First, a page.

To celebrate her brother's naming, Bao Bao receives a special treat, a "fruitsicle" cake inspired by Chinese architecture.
First Ladies of US and People’s Republic of China Name the Giant Panda Cub at the Smithsonian’s National Zoo
Photo Credit: Ralph Alswang/Smithsonian's National Zoo
This morning, Sept. 25, the giant panda cub born at the Smithsonian's National Zoo Aug. 22 received his name, Bei Bei (BAY-BAY), which means "precious, treasure" and is complementary to his sister's name, Bao Bao. In celebration of the state visit and as a special honor for the cub, the name was selected by First Lady of the United States, Michelle Obama, and First Lady of the People's Republic of China, Peng Liyuan.
Panda keepers at the National Zoo and panda keepers at the China Conservation and Research Center for the Giant Panda in Wolong, Sichuan Province, where the cub will live after he turns 4 years old, each contributed one name for consideration. After witnessing a brief cub health check inside the panda house, together Mrs. Obama and Mme. Peng selected a set of scrolls with the concealed cub's name in Mandarin and English. Following ceremonial remarks by Smithsonian Secretary David J. Skorton, Mrs. Obama and Mme. Peng, third-grade students from the Washington Yu Ying Public Charter School assisted the First Ladies by unfurling the scrolls to reveal the cub's name.
"Species conservation is at the heart of our mission at the National Zoo," Skorton said. "We are honored to have First Lady Michelle Obama and First Lady Peng Liyuan join us to celebrate the more than four-decade history of China and the Smithsonian working together to preserve giant pandas, and to name the newest addition to our panda family."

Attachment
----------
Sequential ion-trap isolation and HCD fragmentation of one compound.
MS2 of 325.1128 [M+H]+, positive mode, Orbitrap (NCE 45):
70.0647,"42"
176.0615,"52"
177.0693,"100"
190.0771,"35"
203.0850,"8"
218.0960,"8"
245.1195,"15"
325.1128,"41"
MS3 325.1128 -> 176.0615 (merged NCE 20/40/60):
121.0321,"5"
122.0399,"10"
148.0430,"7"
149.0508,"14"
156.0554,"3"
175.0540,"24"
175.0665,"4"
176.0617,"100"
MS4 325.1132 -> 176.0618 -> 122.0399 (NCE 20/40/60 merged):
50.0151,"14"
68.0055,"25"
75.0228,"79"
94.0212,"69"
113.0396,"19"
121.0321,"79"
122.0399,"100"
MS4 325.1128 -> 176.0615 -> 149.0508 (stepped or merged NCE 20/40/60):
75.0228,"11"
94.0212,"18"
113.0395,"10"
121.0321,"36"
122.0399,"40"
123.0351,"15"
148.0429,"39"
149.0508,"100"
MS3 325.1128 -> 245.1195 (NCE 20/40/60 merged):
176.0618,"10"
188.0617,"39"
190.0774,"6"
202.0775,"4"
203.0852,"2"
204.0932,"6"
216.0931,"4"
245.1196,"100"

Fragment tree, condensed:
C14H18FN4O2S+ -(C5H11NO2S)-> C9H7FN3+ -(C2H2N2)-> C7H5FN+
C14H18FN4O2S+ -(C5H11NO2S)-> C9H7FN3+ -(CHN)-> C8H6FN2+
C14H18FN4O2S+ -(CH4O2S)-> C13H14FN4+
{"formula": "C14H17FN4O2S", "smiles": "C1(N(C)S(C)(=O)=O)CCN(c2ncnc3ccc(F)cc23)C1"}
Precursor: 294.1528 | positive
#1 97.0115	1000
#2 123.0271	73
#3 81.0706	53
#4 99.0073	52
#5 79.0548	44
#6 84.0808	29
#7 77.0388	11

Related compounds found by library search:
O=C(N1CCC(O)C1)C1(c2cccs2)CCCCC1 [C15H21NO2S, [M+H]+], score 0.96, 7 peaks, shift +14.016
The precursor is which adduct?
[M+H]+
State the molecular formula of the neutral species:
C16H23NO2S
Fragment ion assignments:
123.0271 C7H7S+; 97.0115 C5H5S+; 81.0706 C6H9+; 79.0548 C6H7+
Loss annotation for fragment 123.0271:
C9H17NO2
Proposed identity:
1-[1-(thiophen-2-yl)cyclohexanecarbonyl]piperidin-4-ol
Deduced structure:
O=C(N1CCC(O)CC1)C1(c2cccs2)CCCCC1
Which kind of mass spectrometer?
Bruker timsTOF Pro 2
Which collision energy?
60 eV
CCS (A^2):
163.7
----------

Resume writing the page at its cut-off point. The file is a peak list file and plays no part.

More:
Smithsonian Conservation Biology Institute scientists and Chinese scientists met with students at interactive stations to learn about giant panda science. Bei Bei's father Tian Tian (tee-YEN tee-YEN) and big sister Bao Bao (BOW-BOW) were in their outdoor yards for the announcements and celebrated with panda-friendly frozen cakes.
Historically, as giant pandas are indigenous only to China, the National Zoo has named panda cubs when they turn 100 days old in a nod to Chinese culture and traditions. Centuries ago, it was common for parents to name their newborns when they reached 100 days. Parents in China no longer wait to name their children, but it is still customary to host a celebration when a baby turns 100 days old. Scientists and keepers at giant panda breeding and research centers in China do not wait 100 days to name cubs born at those facilities.
The chosen name, Bei Bei, was submitted by panda keepers from Wolong. National Zoo panda keepers submitted Ping Ping, which means peaceful and calm.
Mrs. Obama and Mme. Peng participated in the celebration to name the Zoo's 2-year-old giant panda Bao Bao in 2013. They sent video messages, which were played at the public ceremony, congratulating the Zoo on her birth and the decades of research and collaboration between the United States and China for the species.
The National Zoo received a state gift of two pandas in 1972 following the seminal state visit of President Richard M. Nixon and Mrs. Patricia Nixon to China. The two bears, Ling-Ling and Hsing-Hsing, lived out their lives at the Zoo. The Zoo's current pair of adult pandas, Mei Xiang (may-SHONG) and Tian Tian, came to the Zoo in 2000. They have produced three surviving cubs: Tai Shan (tie-SHON), who lives in China, Bao Bao and Bei Bei.
Bei Bei will likely not be on exhibit until early 2016. He now weighs 2.95 pounds. Bei Bei lifts himself up on his front legs and scoots around Mei Xiang's den when she sets him down.
The Zoo will continue to provide updates on Bei Bei and Mei Xiang on Facebook, Instagram and Twitter using #PandaStory and through the giant panda e-newsletter.